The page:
Paul Rudnick is one of those names that I was complete unfamiliar with, until I read his book. As he told his stories, I kept thinking “oh! I remember Sister Act!” “I’ve heard of Allan Carr!” “He wrote The Addams Family? I never knew that!” It was part discovery, part reunion, full of funny bits, a little gossip, and some entirely fictional chapters that were, perhaps, my favorite parts. It is wickedly funny, even — maybe especially — when recounting the worst stories. All in all, it was a pleasure to read.
I Shudder isn’t exactly a memoir, although it’s full of funny stories about his family, his Hollywood contacts, the plays he’s written and the people he’s met. Between these stories, there is also a (hopefully) fictional memoir, “An Excerpt from the Most Deeply Intimate and Personal Diary of One Elyot Vionnet.” Elyot is a bizarre character, a semi-retired substitute teacher living in a perfect studio apartment that almost overlooks Gramercy Park. One worries about what he might be teaching those impressionable young minds:
As this is my most deeply intimate and personal diary, I am assuming that it will one day be introduced into evidence at my trial.
Surely I can’t be the only one who goes to the movies but never remembers the name of the screenwriter. Paul Rudnick was involved with some very funny movies, but I had never heard his name. Frankly, even if I had, it might not have helped. There is a long chapter devoted to his involvement with Sister Act, but his name does not appear when I check my source for all things movie-related,IMDb.com. Still, he tells great stories about bringing the original treatment of Sister Act to producer Scott Rudin and how they originally met with Disney, and snagged Bette Midler in the lead role. A host of meetings later, this nice Jewish boy was on his way to a convent in rural Connecticut for some hands-on research.
In the end, Bette Midler didn’t star, Whoopi Goldberg was very funny as Deloris, but Rudnick has never been able to bring himself to watch it.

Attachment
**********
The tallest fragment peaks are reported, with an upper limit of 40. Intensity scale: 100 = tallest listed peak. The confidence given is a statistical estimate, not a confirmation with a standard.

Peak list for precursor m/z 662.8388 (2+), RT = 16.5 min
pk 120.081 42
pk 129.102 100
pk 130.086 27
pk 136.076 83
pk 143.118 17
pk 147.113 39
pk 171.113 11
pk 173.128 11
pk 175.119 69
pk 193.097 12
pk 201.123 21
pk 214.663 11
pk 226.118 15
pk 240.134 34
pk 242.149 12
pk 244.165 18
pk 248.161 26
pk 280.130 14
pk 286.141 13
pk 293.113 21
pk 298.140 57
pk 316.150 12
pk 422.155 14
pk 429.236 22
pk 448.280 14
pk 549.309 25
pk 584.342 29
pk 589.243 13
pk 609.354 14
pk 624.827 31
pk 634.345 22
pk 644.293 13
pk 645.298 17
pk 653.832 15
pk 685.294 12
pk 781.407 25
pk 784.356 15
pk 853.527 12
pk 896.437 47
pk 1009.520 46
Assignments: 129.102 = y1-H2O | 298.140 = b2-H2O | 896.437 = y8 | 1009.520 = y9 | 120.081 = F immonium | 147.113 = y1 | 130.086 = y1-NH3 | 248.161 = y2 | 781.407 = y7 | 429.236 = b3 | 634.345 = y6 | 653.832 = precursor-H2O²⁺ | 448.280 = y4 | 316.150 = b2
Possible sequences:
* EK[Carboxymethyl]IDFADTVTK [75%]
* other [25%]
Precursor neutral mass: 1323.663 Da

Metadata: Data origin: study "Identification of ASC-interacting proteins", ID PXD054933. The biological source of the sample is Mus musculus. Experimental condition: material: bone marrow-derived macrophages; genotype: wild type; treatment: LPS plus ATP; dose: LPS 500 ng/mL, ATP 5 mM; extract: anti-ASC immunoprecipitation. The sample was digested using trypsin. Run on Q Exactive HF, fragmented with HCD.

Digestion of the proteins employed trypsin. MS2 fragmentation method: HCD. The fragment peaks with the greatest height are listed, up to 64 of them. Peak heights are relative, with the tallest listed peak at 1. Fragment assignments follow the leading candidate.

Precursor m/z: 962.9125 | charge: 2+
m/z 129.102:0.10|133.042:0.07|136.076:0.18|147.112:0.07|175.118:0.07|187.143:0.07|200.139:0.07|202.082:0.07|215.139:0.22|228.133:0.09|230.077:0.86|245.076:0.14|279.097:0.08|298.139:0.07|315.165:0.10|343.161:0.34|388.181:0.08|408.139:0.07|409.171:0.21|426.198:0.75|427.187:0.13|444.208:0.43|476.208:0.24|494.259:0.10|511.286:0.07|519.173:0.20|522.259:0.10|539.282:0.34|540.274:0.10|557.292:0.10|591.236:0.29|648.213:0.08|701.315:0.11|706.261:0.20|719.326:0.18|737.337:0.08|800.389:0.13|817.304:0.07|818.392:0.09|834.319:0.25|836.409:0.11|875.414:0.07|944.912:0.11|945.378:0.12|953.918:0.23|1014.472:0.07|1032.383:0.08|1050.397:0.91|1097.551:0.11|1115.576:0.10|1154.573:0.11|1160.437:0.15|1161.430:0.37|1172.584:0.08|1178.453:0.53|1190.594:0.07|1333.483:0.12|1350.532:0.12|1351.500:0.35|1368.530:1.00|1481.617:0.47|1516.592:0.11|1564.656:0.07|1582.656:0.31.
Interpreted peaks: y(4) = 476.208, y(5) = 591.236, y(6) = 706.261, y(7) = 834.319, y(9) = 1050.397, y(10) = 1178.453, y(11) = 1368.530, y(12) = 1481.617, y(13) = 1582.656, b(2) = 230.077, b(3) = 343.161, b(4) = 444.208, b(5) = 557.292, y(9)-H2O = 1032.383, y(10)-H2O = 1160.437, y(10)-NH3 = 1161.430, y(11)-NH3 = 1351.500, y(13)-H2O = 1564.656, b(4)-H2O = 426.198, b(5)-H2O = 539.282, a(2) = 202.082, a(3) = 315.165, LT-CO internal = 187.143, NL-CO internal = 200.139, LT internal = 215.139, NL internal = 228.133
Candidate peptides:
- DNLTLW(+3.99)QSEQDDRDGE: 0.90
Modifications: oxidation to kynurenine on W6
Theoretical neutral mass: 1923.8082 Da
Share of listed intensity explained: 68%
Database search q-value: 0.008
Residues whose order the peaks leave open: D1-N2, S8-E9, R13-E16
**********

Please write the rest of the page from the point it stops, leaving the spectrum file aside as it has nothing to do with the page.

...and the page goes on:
Renting a wonderful Gothic apartment that was once the retreat of John Barrymore inspired a play, I Hate Hamlet, about a young actor living in the same apartment, working on the role of Hamlet and being visited by the ghost of John Barrymore. The downfall of the entire play is choosing Nicol Williamson – an unfamiliar name but a very familiar face — to play Barrymore. Rudnick makes Williamson’s utter disintegration both funny and tragic. He gives Allan Carr much the same treatment — Carr is a flamboyant, extravagant character, and Rudnick knows him in both high times and hard times.
In between chapters full of stories so funny you wonder if they’re fiction, you’ll find some actual fiction. The story of Elyot Vionnet is the very best sort of dark, sarcastic humor. His campaign to make Hallie Tesler stop talking on her cell phone is utterly ruthless — and it does not have quite the intended effect. His stint as Mr. Christmas (and his various holiday visitations) require a certain sense of style:
I instantly donned my tuxedo, a garment which still appears sleek and fresh, although it has been passed down through over eighty generations of Vionnet men, and, of course, Great Aunt Vestra Vionnet, who wore the family tux to bewitch half the women of Bucharest. No, Vestra was not Europe’s first lesbian postmistress, but she was the first one to get it right.
In I Shudder, the fiction and non-fiction go well together. The stories are great — his mother and her crazy sisters, his partner John, his time at the Chelsea Hotel. Chapters sped by and I laughed often enough (and loudly enough) that people at the airport asked what I was reading. I always think that’s a good sign.
My copy of I Shudder: and Other Reactions to Life, Death and New Jersey by Paul Rudnick was an Advanced Reader Copy, provided free of charge.